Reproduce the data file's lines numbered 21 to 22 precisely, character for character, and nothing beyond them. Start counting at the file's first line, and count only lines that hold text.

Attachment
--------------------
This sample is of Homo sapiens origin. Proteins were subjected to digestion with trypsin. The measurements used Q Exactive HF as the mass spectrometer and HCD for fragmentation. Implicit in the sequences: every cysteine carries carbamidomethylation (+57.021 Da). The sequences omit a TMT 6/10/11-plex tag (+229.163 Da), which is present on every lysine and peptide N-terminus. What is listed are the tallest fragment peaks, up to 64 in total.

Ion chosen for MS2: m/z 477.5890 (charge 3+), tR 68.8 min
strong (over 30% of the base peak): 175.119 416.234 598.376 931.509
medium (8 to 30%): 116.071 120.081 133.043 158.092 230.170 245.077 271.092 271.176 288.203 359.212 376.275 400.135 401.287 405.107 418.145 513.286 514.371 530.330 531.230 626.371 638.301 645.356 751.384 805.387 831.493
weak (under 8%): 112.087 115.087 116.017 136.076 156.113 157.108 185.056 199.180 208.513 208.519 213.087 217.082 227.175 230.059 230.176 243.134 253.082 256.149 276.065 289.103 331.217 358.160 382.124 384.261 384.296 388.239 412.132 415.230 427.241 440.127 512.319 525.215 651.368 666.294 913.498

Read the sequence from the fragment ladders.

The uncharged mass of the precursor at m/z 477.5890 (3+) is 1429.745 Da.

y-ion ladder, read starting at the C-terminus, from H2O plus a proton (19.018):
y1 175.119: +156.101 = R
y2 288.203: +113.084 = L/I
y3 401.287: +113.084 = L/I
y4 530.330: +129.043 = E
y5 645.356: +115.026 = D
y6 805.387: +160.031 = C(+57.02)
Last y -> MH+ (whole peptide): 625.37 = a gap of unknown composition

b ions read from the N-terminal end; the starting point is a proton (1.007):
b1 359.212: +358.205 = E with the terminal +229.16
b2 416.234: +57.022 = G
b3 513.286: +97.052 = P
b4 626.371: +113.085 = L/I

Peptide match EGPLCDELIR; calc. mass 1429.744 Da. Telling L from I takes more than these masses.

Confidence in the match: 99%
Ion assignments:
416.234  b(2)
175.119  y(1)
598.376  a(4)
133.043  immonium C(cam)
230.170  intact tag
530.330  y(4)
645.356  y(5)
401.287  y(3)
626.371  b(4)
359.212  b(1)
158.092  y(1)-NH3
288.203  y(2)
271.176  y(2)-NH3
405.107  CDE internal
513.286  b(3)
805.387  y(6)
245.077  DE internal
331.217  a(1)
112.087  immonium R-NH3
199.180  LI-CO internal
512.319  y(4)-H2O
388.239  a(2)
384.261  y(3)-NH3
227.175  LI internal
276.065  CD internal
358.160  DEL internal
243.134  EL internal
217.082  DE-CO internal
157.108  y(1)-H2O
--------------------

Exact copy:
Peptide match EGPLCDELIR; calc. mass 1429.744 Da. Telling L from I takes more than these masses.

Confidence in the match: 99%